CES 2022 closes its hybrid show, touting 40,000 attendees despite many going digital

CES 2022 closes its hybrid show, touting 40,000 attendees despite many touching digital

This story is part of CES, where CNET covers the latest news on the most fabulous tech coming soon.


CES 2022
 wraps up Friday, with the Consumer Technology Association boasting of 40,000 attendees and 2,300 exhibitors once also offering a digital experience for attendees who did not depart to Las Vegas amid COVID-19 concerns and the spike of the omicron variant.

The number is a far cry from 2019, in which upwards of 180,000 attendees plump the Las Vegas Convention Center. The show’s Friday conclusion is a day in return than originally scheduled, implemented as a safety measure once several larger companies such as Microsoft, Google, AMD and Intel canceled or modified their in-person plans. 

The CTA also touted that 30{e843d50e25803d31297db43fa08c6ad2396af8b013b072606b6cc2f8aeb213bb} of show’s attendees traveled internationally from 190 conditions. The CTA earlier had announced that attendees traveling from overseas to encourage CES would receive complimentary PCR testing as needed to in backward home, and all in-person attendees received self-testing kits at badge pickup. 

Several in-person attendees celebrated the smaller footprint and attendance numbers at the faded center, posting photos of CES halls that were normally plump with more attendees and exhibitors:

The show otherwise was serene filled with announcements and reveals, but for many maximum exhibitors the event was strictly virtual. In the two weeks leading up to CES 2022, anxieties announced their pivot to virtual-only plans, which began with T-Mobile. Amid the dropouts, the CTA said that 143 new anxieties signed up to be at the in-person event over the same languages of time.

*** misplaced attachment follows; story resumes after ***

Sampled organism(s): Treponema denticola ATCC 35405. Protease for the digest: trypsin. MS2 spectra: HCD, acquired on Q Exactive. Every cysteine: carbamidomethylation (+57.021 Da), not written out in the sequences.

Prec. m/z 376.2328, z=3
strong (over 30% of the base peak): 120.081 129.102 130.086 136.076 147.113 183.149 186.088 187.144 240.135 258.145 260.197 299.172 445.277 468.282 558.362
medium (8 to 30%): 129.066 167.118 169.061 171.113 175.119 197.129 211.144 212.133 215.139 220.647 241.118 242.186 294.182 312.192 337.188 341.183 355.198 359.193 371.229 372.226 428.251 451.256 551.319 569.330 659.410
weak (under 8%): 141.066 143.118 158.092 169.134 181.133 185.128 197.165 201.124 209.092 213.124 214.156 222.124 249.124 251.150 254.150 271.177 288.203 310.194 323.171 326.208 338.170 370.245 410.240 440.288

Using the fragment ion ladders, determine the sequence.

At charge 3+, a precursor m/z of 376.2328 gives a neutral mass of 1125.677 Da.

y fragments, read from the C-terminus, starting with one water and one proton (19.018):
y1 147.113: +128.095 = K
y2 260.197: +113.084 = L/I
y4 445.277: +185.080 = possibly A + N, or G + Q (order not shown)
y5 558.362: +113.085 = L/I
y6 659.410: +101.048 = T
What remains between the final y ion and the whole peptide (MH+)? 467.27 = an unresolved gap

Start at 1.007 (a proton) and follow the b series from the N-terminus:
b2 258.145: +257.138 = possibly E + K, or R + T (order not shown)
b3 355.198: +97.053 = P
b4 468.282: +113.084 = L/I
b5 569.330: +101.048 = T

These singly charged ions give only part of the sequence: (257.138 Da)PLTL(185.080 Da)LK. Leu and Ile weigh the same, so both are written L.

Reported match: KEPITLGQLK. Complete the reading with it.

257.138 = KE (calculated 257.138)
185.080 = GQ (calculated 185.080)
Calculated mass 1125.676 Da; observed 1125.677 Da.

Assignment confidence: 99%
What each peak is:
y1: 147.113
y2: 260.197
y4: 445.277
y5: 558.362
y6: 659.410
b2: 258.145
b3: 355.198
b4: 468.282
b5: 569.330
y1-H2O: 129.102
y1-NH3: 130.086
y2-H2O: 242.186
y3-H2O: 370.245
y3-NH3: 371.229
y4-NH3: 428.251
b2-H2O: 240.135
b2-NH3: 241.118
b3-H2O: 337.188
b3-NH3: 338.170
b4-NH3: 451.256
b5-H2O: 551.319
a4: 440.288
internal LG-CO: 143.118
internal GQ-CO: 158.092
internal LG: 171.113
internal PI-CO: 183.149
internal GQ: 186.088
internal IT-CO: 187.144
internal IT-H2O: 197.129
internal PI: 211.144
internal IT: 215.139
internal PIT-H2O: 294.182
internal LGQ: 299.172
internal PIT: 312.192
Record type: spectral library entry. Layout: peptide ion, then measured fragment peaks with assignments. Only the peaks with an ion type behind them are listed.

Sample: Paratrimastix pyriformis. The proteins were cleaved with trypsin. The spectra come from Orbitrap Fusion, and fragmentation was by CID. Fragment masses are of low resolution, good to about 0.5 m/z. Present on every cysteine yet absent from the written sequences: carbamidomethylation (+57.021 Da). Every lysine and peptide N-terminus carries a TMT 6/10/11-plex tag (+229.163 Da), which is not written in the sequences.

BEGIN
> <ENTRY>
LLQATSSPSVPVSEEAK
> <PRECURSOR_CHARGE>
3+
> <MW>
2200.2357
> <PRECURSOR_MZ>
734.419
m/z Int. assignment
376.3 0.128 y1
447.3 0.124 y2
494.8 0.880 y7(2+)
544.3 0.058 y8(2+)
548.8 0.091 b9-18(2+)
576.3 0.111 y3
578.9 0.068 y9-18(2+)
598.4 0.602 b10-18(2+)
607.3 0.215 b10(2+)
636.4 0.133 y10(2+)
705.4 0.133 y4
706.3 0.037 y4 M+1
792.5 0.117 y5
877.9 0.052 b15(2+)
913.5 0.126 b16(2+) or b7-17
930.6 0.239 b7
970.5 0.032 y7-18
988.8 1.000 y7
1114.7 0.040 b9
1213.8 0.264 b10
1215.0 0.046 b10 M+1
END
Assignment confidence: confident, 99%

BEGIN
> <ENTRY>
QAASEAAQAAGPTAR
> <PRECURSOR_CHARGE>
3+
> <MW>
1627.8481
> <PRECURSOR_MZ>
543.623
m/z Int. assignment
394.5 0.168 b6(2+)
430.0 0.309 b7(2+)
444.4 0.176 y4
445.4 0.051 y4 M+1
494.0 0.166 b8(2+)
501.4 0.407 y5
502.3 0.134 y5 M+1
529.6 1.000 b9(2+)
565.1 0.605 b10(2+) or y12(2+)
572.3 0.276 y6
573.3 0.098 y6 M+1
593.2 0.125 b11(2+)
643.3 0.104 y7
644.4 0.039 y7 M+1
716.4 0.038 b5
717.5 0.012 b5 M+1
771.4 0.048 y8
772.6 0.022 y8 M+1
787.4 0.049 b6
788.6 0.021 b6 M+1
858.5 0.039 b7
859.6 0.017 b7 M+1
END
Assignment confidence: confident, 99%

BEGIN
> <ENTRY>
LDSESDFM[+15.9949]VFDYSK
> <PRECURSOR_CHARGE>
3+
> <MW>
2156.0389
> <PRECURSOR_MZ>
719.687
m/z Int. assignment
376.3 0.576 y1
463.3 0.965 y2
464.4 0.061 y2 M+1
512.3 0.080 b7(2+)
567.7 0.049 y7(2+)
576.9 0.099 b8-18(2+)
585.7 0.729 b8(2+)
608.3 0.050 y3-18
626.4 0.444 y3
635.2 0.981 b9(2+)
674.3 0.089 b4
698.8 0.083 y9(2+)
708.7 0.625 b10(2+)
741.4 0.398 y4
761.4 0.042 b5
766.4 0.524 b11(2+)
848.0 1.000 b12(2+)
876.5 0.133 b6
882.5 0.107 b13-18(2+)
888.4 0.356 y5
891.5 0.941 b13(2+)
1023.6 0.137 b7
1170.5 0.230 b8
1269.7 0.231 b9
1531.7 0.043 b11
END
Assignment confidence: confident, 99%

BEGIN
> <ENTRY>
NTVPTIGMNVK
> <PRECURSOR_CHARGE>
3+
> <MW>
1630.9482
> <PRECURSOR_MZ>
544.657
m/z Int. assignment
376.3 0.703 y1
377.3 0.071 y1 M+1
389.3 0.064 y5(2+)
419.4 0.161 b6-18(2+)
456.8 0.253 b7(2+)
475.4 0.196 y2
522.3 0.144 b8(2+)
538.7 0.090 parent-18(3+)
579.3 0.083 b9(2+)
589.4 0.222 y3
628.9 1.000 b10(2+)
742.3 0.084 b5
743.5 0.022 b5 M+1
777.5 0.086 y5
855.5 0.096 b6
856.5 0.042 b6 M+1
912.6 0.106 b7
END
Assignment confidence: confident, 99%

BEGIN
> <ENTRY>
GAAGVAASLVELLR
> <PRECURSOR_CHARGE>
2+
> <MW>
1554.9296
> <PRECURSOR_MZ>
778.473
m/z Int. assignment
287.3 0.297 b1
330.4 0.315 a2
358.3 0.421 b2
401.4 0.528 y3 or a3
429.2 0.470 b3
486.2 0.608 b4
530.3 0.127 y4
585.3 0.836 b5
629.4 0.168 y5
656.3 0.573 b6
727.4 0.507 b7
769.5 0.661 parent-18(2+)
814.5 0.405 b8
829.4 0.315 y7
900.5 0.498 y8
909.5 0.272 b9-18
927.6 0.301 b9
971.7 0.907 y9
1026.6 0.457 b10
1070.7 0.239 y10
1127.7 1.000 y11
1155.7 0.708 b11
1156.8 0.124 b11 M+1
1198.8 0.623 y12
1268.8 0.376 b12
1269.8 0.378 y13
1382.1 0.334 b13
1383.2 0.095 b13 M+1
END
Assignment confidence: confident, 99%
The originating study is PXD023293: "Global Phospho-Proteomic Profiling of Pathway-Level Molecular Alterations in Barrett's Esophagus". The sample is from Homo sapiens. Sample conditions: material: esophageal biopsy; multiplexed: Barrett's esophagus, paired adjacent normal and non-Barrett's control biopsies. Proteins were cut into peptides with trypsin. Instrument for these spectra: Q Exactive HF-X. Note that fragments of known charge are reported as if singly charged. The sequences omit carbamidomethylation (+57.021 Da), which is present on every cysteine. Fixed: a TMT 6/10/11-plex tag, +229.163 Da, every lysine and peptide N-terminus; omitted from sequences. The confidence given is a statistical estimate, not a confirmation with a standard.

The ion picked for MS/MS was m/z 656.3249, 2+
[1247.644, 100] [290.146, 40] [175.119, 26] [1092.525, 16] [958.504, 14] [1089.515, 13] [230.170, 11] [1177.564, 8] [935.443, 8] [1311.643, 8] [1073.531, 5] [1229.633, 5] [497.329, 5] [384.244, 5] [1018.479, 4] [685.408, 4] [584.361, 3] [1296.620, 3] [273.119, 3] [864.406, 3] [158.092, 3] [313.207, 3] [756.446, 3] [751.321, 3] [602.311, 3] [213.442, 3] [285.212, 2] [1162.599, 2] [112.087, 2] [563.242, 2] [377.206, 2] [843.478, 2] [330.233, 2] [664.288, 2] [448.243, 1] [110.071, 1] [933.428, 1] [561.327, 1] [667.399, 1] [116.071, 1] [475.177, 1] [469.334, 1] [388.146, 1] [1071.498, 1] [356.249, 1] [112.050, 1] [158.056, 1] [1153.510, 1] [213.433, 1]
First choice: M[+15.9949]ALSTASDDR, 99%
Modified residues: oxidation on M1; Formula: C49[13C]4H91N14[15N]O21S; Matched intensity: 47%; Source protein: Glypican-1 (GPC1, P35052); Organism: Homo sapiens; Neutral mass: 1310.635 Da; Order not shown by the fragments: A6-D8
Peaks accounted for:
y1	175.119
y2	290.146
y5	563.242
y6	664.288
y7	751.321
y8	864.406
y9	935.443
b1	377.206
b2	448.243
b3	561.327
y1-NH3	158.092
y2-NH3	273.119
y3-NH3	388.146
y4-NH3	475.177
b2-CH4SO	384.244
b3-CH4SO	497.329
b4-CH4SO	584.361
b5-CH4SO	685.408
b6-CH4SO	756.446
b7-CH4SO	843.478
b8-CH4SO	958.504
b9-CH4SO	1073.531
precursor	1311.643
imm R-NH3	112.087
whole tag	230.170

A statement from Mercedes, which dropped out on Dec. 29, reflects the views of many novel companies that held exclusively digital CES events.

“As the health and security of our customers, partners, employees and guests are our highest priority, in view of the current situation in connection with the COVID-19 virus, we’ve therefore decided to cancel Mercedes-Benz AG’s participation in CES 2022, when intensive consultations,” a spokesperson for the carmaker said in a statement. 

We’ve behind out many of the companies that swapped to an all-virtual or modified CES plan, behind with their related statements here:

  • GfK North America: On Dec. 30, research firm GfK North America announced it was transitioning its automotive tech presentation into a virtual maintain. “Acting on growing concerns over employee health, GfK will not portray in person at CES 2022 in Las Vegas,” the commercial said in a press release.
  • Mercedes-Benz: The automaker announced on Dec. 29 that it is canceling its bodily presence.
  • Panasonic: Panasonic has shifted its press conference into a virtual maintain while keeping a “modified physical footprint, with limited on-site staff,” announced CEO Megan Myungwon Lee on Dec. 29.
  • Magna: “Magna’s leadership has granted to withdraw from CES 2022 and cancel the uninteresting conference on Jan. 5,” said a spokesperson for the auto parts-maker via email. The company also tweeted its decision on Dec. 29.
  • AMD: “After careful deliberation, AMD has decided to cancel our in-person presence at CES 2022 in Las Vegas and will instead transition to a virtual recognized. While the AMD 2022 Product Premiere was always designed as a digital-only livestream, our in-person engagements will now transition to virtual in the best uninteresting of the health and safety of our employees, partners and communities,” AMD said in a statement on Dec. 28. The commercial still plans to hold its scheduled announcements on Jan. 4 as part of its digital-only plans.
  • OnePlus: The named maker previously planned only an unofficial presence in Las Vegas. But CNET confirmed on Dec. 28 that the commercial is scrapping its in-person plans, regardless. The news was reported posterior by Bloomberg’s Mark Gurman. OnePlus was rumored to be debuting the OnePlus 10 Pro phone at the show, and CEO Pete Lau teased last week on the Weibo social network that the phone’s enlighten will be coming in January.